A battery is a device that creates electrical energy by means of chemical reactions. There are two types of batteries: wet cell and dry cell. A wet cell battery operates by means of a liquid electrolyte solution, while in a dry cell battery the solution is in the form of a paste. Some wet cells can be recharged, while others are only good for a shorter period of time. Eventually, however, all such batteries become unusable and have to be replaced.
There are a number of different types of wet cell batteries, categorized as "primary" or "secondary." A primary battery can be used only until its chemicals are exhausted and cannot react with each other anymore. In contrast to this, a secondary battery can be recharged by effectively reversing the internal chemical process used to generate a charge.
Composition of Some Batteries
Most automobiles use a wet cell battery. The lead acid battery, often found in such vehicles, is a secondary battery that contains lead, lead oxide, plates, and a liquid electrolyte solution containing 65% water and 35% sulfuric acid. Some of the plates are anodes attached to the negative terminal, while the others are cathodes attached to the positive terminal.
How It Works
When a load is attached to the terminals of the wet cell battery, a chemical reaction between the lead, lead oxide, and electrolyte solution occurs. As a result of the reaction, electricity flows through the terminals to the load, and sulfuric acid is removed from the solution and bonded to the plates. When the battery is recharged by passing a reversed current through it, the bonds between the plates and the sulfuric acid are broken and the sulfuric acid returns to the liquid solution, letting it provide more electricity.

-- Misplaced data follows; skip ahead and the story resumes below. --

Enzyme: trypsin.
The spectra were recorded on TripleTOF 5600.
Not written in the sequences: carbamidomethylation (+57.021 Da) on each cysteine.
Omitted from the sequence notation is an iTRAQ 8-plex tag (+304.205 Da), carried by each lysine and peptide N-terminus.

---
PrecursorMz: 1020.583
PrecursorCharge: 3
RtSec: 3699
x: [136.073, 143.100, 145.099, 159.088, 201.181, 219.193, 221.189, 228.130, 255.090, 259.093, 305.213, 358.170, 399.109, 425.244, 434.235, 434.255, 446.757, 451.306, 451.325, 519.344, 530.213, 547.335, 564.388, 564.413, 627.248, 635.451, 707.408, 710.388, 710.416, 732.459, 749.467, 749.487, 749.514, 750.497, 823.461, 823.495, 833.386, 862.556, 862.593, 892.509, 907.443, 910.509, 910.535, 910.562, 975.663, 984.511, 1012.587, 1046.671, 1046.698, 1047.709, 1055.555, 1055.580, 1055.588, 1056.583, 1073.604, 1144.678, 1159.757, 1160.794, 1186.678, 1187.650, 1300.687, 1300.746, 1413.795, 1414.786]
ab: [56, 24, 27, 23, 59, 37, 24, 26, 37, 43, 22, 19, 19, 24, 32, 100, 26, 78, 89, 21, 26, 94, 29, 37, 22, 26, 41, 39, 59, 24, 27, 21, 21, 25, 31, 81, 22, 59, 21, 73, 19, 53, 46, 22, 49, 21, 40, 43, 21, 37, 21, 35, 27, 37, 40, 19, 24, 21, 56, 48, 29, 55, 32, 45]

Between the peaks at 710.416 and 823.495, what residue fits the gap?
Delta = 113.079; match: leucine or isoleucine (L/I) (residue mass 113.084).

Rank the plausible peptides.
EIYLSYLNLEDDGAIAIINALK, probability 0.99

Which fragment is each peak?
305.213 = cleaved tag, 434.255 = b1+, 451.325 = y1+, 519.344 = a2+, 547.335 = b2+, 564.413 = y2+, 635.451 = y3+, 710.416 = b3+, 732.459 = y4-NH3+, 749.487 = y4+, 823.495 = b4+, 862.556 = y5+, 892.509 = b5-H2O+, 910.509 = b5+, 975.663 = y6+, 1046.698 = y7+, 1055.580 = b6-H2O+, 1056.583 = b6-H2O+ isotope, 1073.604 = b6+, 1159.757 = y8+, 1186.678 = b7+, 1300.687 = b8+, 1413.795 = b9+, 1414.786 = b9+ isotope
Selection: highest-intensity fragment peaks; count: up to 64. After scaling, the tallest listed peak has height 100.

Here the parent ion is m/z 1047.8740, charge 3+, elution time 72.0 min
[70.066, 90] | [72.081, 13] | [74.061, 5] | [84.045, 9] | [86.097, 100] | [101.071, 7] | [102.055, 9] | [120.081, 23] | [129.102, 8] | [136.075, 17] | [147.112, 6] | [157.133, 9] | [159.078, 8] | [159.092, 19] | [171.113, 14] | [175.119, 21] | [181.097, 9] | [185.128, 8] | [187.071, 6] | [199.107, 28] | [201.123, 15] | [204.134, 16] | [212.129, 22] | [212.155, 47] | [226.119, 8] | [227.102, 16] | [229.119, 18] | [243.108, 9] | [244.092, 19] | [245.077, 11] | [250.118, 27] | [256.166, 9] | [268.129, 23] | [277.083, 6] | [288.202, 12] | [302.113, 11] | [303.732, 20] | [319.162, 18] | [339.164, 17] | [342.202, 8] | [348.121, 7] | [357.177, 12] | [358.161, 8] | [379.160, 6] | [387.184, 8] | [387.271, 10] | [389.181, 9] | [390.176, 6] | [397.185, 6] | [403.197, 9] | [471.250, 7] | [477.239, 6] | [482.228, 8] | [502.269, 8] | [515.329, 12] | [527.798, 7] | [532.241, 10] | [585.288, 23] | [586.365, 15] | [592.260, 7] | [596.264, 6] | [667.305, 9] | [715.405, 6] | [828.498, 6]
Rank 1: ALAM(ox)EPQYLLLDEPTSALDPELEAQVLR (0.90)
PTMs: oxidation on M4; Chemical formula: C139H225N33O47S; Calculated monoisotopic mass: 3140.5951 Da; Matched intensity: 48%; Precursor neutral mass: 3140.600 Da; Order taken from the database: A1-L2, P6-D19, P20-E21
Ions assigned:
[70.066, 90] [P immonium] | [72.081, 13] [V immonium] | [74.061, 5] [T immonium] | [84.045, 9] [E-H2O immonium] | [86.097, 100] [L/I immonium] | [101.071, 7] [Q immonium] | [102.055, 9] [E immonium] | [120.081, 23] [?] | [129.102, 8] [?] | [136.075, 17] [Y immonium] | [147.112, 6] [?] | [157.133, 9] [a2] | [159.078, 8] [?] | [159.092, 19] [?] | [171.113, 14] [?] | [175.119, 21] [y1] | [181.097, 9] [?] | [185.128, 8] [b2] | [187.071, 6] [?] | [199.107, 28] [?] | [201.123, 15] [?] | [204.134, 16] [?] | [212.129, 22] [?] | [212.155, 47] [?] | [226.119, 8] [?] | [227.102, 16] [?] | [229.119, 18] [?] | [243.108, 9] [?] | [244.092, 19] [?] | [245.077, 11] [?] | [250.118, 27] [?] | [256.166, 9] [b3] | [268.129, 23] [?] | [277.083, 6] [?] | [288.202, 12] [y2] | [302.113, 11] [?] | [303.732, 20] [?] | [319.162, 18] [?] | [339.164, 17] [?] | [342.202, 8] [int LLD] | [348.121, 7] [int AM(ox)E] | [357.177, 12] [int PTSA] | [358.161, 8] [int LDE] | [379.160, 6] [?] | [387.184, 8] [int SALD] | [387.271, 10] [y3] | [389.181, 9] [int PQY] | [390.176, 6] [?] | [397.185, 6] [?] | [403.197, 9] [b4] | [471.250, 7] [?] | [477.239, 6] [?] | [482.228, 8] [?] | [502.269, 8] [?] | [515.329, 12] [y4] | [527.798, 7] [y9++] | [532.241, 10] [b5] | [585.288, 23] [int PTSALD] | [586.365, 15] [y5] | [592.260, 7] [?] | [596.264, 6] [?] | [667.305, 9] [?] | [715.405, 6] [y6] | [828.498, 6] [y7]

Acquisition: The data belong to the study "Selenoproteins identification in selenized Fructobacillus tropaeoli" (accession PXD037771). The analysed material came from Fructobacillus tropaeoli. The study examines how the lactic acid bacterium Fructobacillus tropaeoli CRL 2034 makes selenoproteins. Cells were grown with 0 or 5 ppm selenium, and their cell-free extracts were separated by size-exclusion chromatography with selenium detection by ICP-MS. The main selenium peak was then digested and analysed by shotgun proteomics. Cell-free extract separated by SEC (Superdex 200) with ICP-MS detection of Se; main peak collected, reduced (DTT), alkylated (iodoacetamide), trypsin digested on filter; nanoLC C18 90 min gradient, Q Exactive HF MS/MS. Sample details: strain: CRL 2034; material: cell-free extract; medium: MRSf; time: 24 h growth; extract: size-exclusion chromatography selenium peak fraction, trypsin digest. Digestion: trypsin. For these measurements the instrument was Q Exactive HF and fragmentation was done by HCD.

Long-Term Use and Replacement
After extended use, a wet cell battery can no longer provide sufficient electricity to the load attached to it. This happens because over time, the material in the positive plates flakes off during the normal expansion and contraction of the discharging and charging cycles. As the material flakes off, the plates become smaller and the flakes form a sediment on the bottom of the battery that eventually makes the plates short out and kills the battery completely.
A wet cell battery often dies more quickly in a hot climate because the heat causes the plates to either accumulate or lose material, and also because water evaporates from the electrolyte solution. In addition, prolonged use of the battery, excessive vibration, and overcharging can cause a battery to die faster. Once this point is reached, it can no longer be recharged and needs to be replaced.
History of Wet Cells
Batteries have been used for over a century, and archaeological evidence shows that galvanic cells may have been used 2,000 years ago. The wet cell battery was one of the first modern battery types to be developed. John Frederic Daniell created the first wet cell battery in 1836, which was superior to previous versions because it was safer and more reliable, although it could not be moved and was quite fragile. Since then, a series of improvements has produced those batteries commonly used today.